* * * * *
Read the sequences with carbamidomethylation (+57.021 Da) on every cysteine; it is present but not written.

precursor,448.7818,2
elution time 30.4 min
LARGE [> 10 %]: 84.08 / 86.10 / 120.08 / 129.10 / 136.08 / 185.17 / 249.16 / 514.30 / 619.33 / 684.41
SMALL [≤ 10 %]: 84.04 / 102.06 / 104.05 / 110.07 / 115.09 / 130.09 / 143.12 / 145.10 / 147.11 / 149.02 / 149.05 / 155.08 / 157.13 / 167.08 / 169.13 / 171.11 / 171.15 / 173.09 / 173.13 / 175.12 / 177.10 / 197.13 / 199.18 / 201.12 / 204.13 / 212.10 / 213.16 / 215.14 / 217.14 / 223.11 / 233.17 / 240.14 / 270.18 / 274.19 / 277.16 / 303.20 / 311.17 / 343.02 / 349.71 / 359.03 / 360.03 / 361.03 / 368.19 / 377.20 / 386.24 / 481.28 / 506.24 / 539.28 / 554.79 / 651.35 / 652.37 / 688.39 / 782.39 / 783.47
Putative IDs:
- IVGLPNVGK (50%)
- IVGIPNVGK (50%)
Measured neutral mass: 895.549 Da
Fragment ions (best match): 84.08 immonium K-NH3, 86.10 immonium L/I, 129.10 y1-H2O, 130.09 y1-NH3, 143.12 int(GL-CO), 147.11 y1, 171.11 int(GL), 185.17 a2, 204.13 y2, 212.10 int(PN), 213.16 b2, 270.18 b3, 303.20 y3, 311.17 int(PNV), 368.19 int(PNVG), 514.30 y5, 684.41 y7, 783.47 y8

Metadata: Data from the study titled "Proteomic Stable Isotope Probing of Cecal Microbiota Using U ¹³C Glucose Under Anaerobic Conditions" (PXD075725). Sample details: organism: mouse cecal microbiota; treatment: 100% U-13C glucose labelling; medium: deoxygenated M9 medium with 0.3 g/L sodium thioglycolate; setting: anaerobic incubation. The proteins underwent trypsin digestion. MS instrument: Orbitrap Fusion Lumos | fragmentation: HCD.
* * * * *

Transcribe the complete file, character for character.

Read the sequences with carbamidomethylation (+57.021 Da) on every cysteine; it is present but not written.

precursor,448.7818,2
elution time 30.4 min
LARGE [> 10 %]: 84.08 / 86.10 / 120.08 / 129.10 / 136.08 / 185.17 / 249.16 / 514.30 / 619.33 / 684.41
SMALL [≤ 10 %]: 84.04 / 102.06 / 104.05 / 110.07 / 115.09 / 130.09 / 143.12 / 145.10 / 147.11 / 149.02 / 149.05 / 155.08 / 157.13 / 167.08 / 169.13 / 171.11 / 171.15 / 173.09 / 173.13 / 175.12 / 177.10 / 197.13 / 199.18 / 201.12 / 204.13 / 212.10 / 213.16 / 215.14 / 217.14 / 223.11 / 233.17 / 240.14 / 270.18 / 274.19 / 277.16 / 303.20 / 311.17 / 343.02 / 349.71 / 359.03 / 360.03 / 361.03 / 368.19 / 377.20 / 386.24 / 481.28 / 506.24 / 539.28 / 554.79 / 651.35 / 652.37 / 688.39 / 782.39 / 783.47
Putative IDs:
- IVGLPNVGK (50%)
- IVGIPNVGK (50%)
Measured neutral mass: 895.549 Da
Fragment ions (best match): 84.08 immonium K-NH3, 86.10 immonium L/I, 129.10 y1-H2O, 130.09 y1-NH3, 143.12 int(GL-CO), 147.11 y1, 171.11 int(GL), 185.17 a2, 204.13 y2, 212.10 int(PN), 213.16 b2, 270.18 b3, 303.20 y3, 311.17 int(PNV), 368.19 int(PNVG), 514.30 y5, 684.41 y7, 783.47 y8

Metadata: Data from the study titled "Proteomic Stable Isotope Probing of Cecal Microbiota Using U ¹³C Glucose Under Anaerobic Conditions" (PXD075725). Sample details: organism: mouse cecal microbiota; treatment: 100% U-13C glucose labelling; medium: deoxygenated M9 medium with 0.3 g/L sodium thioglycolate; setting: anaerobic incubation. The proteins underwent trypsin digestion. MS instrument: Orbitrap Fusion Lumos | fragmentation: HCD.